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Nikkei Chronicles #10—Nikkei Generations: Connecting Families & Communities

What Nobody Can Take Away

My Nisei mother was an attractive woman but she wasn’t materialistic. In fact, she was almost fervently anti-materialistic. She would spend money on stylish clothes only when she absolutely had to, for instance, to look her best for an upcoming family wedding. And I don’t think she ever bought a single piece of jewelry for herself. Anything really nice that she owned was given to her either by her family or other relatives. And even then she wouldn’t allow herself the full pleasure of wearing or using those items. For her birthday once, I had an elegant blouse custom made for her from antique kimono silk, and the designer made sure that the blouse covered my mother’s upper arms (which she hated being exposed) and that it was easy to slip into without much fuss. I thought my mother looked so chic and fashionable in it, all while being “age appropriate,” but she wore it just once, I think more to humor me than anything else.

After my mother died, I was so saddened as I went through our family photos and noticed her wearing some of the same clothes not just over years but over decades. I know I’m not the most observant person, but why didn’t I realize this when she was still alive? Like many Nisei of her generation, my mother was a firm believer in mottainai and she’d use and reuse things until they broke or were completely worn out, but it still pained me that she hadn’t allowed herself to enjoy some of the finer things in life, especially when she could have more easily afforded to.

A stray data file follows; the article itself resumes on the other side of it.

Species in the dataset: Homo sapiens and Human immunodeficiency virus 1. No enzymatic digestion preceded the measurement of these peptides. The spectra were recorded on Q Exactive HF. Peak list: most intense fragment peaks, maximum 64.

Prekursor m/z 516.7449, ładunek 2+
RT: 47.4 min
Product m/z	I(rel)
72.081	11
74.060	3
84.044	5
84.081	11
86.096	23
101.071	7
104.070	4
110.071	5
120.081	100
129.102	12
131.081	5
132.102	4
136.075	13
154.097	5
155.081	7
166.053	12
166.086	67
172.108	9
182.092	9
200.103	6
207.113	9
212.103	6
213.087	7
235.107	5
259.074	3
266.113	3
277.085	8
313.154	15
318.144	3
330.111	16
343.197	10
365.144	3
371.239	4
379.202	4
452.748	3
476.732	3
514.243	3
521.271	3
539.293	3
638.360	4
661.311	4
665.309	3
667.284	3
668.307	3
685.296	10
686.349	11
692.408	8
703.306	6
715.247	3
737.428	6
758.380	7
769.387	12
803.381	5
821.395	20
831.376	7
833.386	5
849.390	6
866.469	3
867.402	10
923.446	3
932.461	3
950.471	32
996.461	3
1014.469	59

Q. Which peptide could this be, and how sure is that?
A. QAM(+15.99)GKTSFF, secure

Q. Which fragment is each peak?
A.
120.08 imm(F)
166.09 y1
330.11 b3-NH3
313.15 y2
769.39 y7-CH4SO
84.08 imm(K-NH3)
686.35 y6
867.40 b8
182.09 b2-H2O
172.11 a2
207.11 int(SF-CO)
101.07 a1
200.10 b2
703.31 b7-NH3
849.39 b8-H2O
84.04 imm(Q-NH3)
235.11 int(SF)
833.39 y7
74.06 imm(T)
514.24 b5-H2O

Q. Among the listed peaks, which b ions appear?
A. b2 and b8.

In going over those family albums, my brothers and I also discovered this breathtaking photo of our mother as a young woman in kimono, and we were shocked. At first, I had to do a double take, because I couldn’t quite believe what I was seeing. The woman in the photo is dressed exquisitely in a gorgeous kimono and obi, and she’s leaning delicately against the arm of a Western sofa. She’s not smiling but your attention is commanded by the sheer presence of this attractive young lady so perfectly attired and composed. Who is this person in this photo, I wondered, and why did she disappear when she became my mother?

I’ve been thinking a lot about that photo, trying to better understand the woman my mother was before she married my father and started a family. Unfortunately, as with many Nisei, my parents rarely talked about their childhood or teenage years, especially the traumatic period of World War II. But I’ve come to realize that, although my parents had closed the door on the past, they left plenty clues of the most formative events of their life.

One such clue came to me one day as I thought about my difficult senior year in college. This was decades ago, but I vividly remember my crushing crisis in confidence. I had become so distraught at the prospect of spending my life in a career I didn’t want and was seriously considering dropping out. My mother begged me to persevere and finish my studies. “Don’t you understand,” she pleaded with me, “once you have your degree, nobody can take that away from you, nobody. What you have inside your head will always be yours, always.” At the time, I thought her choice of words was rather peculiar. Why in the world should I be worried about somebody taking things away from me, I wondered to myself. After all, I was just a poor college kid, with barely the clothes on my back.